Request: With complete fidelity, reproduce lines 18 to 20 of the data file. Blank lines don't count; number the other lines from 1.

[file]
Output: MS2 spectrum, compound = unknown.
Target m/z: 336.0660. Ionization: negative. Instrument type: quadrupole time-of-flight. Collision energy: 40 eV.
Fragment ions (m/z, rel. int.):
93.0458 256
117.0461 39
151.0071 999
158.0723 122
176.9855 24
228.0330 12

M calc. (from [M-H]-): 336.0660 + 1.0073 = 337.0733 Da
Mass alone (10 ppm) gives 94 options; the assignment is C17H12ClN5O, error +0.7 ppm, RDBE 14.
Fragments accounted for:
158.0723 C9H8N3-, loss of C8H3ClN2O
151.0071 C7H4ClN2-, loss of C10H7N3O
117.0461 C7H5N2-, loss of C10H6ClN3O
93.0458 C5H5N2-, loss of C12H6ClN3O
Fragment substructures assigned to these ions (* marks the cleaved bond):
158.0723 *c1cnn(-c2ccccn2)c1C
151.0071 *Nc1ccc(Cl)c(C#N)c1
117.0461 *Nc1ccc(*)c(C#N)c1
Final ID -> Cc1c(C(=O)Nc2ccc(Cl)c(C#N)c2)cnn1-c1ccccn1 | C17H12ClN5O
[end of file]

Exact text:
158.0723 *c1cnn(-c2ccccn2)c1C
151.0071 *Nc1ccc(Cl)c(C#N)c1
117.0461 *Nc1ccc(*)c(C#N)c1